Search By



  

DOES PLACE REALLY MATTER TO STUDENTS WITH LEARNING DISABILITIES? A Study of Three University Campuses

Abstract
By : Susan Whitmer

 
Key drivers that influence space design in today's higher education environment are technology, changing demographics, increased focus on student engagement, and carbon footprint. Just as important, but not typically on the list, is the growing population of students with Learning Disabilities (LD) for which the physical environment plays an increasingly important role in successful learning outcomes. The research goal was to examine the role of "place" as a component of academic success for those students with LD. Methodology included both literature review and the development of a case study analysis of three post-secondary institutions in the United States. The universities were chosen based on the size of the university, the campus setting, and the mission of the Disabilities Services team. The conclusion of the research surfaced three specific components of the physical environment that hold an increased value for a student with LD. These components are wayfinding, formal learning spaces, and disability services spaces. The key to integrating a sense of place with the needs of students with LD is moving beyond meeting the minimum standards of the legal mandates and bridging the principles of universal design to the built environment.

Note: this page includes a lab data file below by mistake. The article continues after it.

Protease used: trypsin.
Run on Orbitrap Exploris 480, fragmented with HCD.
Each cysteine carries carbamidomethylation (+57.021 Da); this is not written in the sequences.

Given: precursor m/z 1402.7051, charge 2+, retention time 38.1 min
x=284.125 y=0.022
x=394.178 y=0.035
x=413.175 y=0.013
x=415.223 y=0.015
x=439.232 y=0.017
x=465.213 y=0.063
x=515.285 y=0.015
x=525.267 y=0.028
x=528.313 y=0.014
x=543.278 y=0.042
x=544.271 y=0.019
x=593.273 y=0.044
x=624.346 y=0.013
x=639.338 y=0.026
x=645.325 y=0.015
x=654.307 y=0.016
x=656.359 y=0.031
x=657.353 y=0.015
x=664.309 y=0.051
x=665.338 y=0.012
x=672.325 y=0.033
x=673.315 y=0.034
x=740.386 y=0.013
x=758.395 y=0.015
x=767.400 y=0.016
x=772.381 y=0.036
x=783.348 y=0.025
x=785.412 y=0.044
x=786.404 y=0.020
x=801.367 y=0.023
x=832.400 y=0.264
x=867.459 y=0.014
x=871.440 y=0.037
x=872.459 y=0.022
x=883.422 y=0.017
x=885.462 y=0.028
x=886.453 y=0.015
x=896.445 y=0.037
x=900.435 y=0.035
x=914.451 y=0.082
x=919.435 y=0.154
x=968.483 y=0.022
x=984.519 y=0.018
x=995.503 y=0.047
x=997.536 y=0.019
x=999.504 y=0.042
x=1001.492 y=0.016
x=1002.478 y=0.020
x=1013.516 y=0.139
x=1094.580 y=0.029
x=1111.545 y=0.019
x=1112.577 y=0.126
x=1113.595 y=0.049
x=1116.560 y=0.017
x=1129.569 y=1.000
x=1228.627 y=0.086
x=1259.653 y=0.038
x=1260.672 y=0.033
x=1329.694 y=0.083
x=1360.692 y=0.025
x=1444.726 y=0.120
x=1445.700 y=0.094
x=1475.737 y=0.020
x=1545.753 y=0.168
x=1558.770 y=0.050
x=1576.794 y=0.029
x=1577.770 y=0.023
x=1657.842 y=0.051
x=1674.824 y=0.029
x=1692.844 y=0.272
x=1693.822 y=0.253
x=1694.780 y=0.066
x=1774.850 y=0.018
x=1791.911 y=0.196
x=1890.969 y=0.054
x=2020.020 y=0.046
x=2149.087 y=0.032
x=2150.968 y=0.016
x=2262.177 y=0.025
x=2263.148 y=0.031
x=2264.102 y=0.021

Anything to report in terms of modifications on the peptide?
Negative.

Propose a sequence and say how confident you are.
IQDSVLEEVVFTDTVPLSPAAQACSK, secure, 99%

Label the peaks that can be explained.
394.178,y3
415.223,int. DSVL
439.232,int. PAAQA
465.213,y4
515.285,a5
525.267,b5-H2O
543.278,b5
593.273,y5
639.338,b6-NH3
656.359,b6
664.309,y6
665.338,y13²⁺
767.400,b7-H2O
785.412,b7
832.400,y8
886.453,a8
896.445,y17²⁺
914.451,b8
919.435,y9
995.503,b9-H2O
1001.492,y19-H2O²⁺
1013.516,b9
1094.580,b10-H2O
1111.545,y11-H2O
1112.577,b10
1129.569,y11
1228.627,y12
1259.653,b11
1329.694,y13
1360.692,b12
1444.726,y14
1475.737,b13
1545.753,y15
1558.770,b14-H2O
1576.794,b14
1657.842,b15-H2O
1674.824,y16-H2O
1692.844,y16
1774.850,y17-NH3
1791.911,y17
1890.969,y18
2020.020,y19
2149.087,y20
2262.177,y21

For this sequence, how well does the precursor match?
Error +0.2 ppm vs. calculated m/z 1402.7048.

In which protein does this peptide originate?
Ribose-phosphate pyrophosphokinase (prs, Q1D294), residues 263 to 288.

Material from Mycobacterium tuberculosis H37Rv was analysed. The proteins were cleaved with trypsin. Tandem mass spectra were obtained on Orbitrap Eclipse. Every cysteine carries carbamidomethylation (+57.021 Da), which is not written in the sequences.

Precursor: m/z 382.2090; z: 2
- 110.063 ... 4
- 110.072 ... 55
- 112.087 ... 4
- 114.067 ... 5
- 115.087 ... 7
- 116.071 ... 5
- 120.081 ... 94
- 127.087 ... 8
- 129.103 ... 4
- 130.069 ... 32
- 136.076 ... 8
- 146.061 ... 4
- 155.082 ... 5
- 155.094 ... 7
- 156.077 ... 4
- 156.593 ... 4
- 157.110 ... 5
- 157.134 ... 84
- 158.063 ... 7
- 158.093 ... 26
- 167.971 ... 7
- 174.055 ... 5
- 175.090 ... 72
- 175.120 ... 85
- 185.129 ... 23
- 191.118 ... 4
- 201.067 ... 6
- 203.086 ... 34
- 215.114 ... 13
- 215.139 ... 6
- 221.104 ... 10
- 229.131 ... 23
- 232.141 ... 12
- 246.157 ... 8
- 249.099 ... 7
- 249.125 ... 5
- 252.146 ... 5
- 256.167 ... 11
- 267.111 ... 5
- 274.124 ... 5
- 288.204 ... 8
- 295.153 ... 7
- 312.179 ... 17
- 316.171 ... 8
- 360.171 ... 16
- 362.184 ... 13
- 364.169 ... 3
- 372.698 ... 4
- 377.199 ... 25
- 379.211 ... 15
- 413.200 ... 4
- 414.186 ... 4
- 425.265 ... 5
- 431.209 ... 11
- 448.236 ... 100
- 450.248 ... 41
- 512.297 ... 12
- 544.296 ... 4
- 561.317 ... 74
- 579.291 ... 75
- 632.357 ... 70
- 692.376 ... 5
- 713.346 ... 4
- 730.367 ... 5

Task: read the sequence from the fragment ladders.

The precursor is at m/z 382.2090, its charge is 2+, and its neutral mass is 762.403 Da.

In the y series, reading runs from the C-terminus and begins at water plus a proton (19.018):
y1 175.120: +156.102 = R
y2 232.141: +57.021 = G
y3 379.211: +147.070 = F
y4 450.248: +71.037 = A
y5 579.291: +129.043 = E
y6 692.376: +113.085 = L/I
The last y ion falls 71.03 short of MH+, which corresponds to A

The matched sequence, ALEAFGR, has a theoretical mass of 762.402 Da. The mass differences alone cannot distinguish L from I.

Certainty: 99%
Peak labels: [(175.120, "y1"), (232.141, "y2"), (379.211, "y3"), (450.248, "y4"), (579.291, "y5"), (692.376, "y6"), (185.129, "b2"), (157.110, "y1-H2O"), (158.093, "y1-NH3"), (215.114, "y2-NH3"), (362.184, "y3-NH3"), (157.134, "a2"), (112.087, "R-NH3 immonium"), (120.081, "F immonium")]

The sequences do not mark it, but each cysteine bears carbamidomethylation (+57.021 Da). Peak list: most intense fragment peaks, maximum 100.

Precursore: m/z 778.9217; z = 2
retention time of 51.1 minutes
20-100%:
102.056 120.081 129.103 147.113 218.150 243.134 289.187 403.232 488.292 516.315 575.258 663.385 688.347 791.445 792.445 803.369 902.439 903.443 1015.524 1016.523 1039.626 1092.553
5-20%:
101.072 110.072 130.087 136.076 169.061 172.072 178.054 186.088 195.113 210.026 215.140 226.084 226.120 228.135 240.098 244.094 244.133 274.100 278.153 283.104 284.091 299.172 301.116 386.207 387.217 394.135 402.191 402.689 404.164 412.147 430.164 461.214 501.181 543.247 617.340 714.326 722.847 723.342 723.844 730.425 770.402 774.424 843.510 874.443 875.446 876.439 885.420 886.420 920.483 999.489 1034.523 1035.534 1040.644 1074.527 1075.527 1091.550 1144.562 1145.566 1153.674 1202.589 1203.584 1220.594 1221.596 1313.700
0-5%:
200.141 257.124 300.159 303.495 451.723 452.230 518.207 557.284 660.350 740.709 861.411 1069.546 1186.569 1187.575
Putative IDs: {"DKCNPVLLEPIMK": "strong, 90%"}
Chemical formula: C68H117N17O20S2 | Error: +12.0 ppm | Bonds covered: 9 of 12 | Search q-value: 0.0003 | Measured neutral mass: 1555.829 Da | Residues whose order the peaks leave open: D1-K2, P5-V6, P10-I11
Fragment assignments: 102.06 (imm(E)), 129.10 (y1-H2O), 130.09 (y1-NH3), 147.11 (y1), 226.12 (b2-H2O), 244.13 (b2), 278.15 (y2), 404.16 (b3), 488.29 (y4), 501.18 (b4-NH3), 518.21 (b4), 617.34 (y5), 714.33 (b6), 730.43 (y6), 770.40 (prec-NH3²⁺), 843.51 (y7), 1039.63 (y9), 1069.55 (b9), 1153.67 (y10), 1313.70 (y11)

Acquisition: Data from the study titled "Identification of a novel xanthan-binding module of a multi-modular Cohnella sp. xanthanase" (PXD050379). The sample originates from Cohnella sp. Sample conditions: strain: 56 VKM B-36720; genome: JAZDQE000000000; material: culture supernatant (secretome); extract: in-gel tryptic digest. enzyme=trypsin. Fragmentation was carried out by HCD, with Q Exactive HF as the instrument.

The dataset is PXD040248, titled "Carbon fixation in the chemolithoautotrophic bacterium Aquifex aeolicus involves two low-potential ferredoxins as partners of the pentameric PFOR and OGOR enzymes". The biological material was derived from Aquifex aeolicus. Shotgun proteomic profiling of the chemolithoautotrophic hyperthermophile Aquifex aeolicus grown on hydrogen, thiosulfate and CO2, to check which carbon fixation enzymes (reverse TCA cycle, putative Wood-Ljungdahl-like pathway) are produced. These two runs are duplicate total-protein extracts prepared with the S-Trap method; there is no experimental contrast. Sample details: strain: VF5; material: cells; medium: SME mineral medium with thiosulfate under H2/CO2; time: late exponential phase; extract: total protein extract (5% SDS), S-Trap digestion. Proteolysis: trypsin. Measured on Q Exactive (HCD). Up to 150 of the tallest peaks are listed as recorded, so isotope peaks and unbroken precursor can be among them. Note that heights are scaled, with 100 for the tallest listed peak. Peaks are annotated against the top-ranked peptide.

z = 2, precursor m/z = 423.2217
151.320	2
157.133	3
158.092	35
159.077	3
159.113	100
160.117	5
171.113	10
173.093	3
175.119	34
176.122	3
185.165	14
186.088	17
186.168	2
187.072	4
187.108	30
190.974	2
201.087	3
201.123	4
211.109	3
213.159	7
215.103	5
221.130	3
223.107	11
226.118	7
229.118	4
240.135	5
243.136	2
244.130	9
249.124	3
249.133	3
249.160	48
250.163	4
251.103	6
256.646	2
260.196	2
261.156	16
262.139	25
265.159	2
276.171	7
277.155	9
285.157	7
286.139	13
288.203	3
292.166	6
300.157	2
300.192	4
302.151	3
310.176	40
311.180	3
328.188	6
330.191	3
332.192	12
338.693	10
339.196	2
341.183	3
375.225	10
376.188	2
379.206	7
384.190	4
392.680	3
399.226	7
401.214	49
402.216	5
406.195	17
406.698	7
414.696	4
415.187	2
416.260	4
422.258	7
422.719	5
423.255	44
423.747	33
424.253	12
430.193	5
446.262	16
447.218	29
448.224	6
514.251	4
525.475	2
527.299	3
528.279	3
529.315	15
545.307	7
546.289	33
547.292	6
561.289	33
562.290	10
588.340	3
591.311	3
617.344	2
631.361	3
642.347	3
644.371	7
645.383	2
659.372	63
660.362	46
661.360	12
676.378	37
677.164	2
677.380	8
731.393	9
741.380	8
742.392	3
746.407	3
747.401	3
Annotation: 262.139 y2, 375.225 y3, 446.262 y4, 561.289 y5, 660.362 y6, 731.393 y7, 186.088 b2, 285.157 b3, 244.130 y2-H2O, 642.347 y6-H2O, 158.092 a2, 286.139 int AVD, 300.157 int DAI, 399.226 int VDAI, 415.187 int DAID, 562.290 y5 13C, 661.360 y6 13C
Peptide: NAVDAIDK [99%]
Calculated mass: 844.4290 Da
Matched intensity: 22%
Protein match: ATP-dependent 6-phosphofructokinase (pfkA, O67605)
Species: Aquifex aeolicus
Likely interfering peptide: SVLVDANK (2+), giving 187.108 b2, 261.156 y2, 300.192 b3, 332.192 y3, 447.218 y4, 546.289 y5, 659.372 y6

Keywords : Accessibility, Inclusive Design, Learning Spaces.

This is An Abstract to read the whole article login.......

 

 

 

© www.openhouse-int.com - All Rights Reserved